Few carriage studies have analyzed more than one pathogen and the interactions between them. In The Gambia, approximately 90% of infants co-carried S. pneumoniae with at least one other pathogen, most often H. influenzae or M. catarrhalis [43]. Co-infections with multiple pathogens can subvert mucosal immune responses to carriage in the upper respiratory tract and can alter disease outcome [106]. In contrast, an inverse association has been found between S. pneumoniae and S. aureus [21], [28], [29], [106]. However, most studies do not consider that risk factors for these infections may be different and that bacterial interactions within the nasopharynx may influence the prevalence of carriage with individual bacteria.

Only five studies included PCV-vaccinated populations and two studies included Hib-vaccinated populations. Results were conflicting for the impact of PCV vaccination on the overall pneumococcal carriage, although all studies showed that the prevalence of VT carriage decreased after PCV vaccination and that the prevalence of Hib carriage decreased after Hib vaccination. A long-term follow-up of the village-randomized study of PCV-7 in The Gambia found that the decrease in VT carriage was sustained four years after vaccination and that carriage of NVT pneumococci did not significantly increase [107]. Also, PCV-7 indirectly reduced carriage of VT pneumococci in unvaccinated infants <8 weeks of age [108]. More data will be available on the long-term impact of PCV immunization as the use of these vaccines continues to increase in lower income countries.

The results of this review need to be interpreted in light of several considerations. S. pneumoniae was the only pathogen for which prevalence of carriage was available for all three subpopulations (healthy, immunocompromised, and ill). Heterogeneity between studies may also have hampered direct comparisons. For instance, differences were noted in study design, the definition of prevalence, sampling technique, laboratory methods, the type of sample, and the period between sample collection and vaccination. Notably, not all the studies of S. pneumoniae followed the WHO recommendations for measuring nasopharyngeal carriage [44], [45]. Nasopharyngeal and oropharyngeal swabs were used in the studies, both of which differ in sensitivity for detecting respiratory pathogens [109], [110]. Also, some standard methods for bacterial identification do not reliably distinguish H. influenzae from H. haemolyticus, a respiratory tract commensal [111]. In addition, variation between studies may be due in part to the type of settings where a study was done. Indeed, several studies included children from outpatient clinics, and selection bias is usually higher in these settings than in studies including children from the community. Studies in the low income countries were highly heterogeneous (I2 = 98%), so that the pooled estimate for pneumococcal carriage should be interpreted with caution, as it reflects only findings from countries where carriage studies have been published. In contrast, heterogeneity was low between studies from the lower-middle income countries (I2 = 0%). We were unable to perform a meta-analysis for H. influenzae, S. aureus, and M. catarrhalis because of the few studies available. Most studies included in this review had a cross-sectional design, which prevents assessing the effect of season on prevalence of carriage. Finally, because seasonality is a risk factor for carriage for S. pneumoniae and the other pathogens [51], [55], [76], it might be a confounding factor in comparisons of carriage rates between different studies.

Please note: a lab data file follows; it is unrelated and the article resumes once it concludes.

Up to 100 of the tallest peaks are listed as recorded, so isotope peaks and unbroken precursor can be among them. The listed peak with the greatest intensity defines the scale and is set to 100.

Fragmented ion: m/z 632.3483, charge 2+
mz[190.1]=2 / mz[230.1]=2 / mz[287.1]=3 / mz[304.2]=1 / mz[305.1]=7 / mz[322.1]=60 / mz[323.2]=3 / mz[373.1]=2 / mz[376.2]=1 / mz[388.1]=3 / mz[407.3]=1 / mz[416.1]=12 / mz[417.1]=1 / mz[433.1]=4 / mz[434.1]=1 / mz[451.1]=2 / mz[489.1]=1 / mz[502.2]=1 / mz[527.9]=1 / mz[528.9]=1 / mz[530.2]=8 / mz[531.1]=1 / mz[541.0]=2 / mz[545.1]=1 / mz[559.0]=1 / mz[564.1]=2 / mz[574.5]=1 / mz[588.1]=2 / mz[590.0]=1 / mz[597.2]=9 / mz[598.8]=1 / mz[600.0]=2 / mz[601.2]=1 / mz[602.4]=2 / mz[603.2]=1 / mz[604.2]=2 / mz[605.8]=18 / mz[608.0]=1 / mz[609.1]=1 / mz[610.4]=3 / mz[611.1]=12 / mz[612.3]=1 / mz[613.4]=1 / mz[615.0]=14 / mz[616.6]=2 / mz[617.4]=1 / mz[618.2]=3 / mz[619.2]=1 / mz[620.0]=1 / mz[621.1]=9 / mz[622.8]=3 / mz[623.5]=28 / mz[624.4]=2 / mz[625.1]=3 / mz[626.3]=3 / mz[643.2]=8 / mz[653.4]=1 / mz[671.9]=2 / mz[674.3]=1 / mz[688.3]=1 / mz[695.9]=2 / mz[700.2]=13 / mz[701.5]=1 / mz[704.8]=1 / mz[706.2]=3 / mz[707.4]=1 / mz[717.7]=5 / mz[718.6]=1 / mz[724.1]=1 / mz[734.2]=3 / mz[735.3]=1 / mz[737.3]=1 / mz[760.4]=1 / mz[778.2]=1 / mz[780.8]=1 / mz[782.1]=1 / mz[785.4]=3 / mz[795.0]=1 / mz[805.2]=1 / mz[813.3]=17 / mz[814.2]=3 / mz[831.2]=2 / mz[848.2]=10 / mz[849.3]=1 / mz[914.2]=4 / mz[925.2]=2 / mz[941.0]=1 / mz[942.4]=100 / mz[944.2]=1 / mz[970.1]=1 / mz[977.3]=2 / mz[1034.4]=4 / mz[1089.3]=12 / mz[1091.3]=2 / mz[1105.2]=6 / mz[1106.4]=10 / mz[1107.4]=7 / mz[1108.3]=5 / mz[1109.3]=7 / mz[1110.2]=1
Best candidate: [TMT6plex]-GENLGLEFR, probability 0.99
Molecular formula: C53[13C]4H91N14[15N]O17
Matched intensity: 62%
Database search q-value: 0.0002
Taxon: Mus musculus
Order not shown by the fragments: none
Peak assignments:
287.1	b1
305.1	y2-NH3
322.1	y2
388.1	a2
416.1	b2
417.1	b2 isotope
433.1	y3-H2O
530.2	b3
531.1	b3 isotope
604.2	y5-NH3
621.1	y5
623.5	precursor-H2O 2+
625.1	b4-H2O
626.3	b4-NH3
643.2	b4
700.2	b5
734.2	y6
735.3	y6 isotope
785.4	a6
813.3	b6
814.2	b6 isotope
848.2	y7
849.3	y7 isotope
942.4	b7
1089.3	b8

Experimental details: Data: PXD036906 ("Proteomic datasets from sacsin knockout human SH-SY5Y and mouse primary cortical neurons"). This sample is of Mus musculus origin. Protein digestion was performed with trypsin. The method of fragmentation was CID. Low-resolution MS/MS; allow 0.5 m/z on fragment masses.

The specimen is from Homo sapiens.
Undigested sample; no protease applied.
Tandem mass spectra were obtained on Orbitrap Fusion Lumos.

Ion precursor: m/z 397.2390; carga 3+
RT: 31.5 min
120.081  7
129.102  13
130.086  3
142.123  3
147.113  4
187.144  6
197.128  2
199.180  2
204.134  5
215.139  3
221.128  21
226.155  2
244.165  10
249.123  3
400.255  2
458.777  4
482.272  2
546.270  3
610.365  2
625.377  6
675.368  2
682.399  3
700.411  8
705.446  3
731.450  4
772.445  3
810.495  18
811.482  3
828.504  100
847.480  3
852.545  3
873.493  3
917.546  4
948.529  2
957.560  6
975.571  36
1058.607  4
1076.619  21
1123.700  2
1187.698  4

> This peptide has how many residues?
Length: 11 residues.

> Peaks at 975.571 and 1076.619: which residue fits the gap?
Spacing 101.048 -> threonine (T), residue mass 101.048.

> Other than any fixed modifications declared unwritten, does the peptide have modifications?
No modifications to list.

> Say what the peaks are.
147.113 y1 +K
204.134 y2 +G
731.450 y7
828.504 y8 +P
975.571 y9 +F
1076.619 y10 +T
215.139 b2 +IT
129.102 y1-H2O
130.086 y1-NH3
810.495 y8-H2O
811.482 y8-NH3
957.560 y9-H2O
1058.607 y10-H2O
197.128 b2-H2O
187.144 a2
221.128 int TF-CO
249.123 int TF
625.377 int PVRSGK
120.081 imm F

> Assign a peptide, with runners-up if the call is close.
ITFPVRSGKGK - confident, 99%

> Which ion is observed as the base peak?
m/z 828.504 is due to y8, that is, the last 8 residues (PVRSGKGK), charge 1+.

None of the studies included in the review were from Central or South America, the Caribbean, or Europe due to the absence of any publications that met the inclusion criteria. In addition, we did not include upper-middle income countries in the analysis even though some populations within these countries may share characteristics with populations in low or lower-middle income countries. For instance, in one study in South Africa, prevalence of pneumococcal carriage was high (22.5%–61.0%) in children younger than five years of age [112], whereas a study in Costa Rica showed that infants acquire nasopharyngeal carriage of S. pneumoniae at a rate (3.1% at one month of age and 19.4% at one year of age) comparable to that seen in developed countries [113].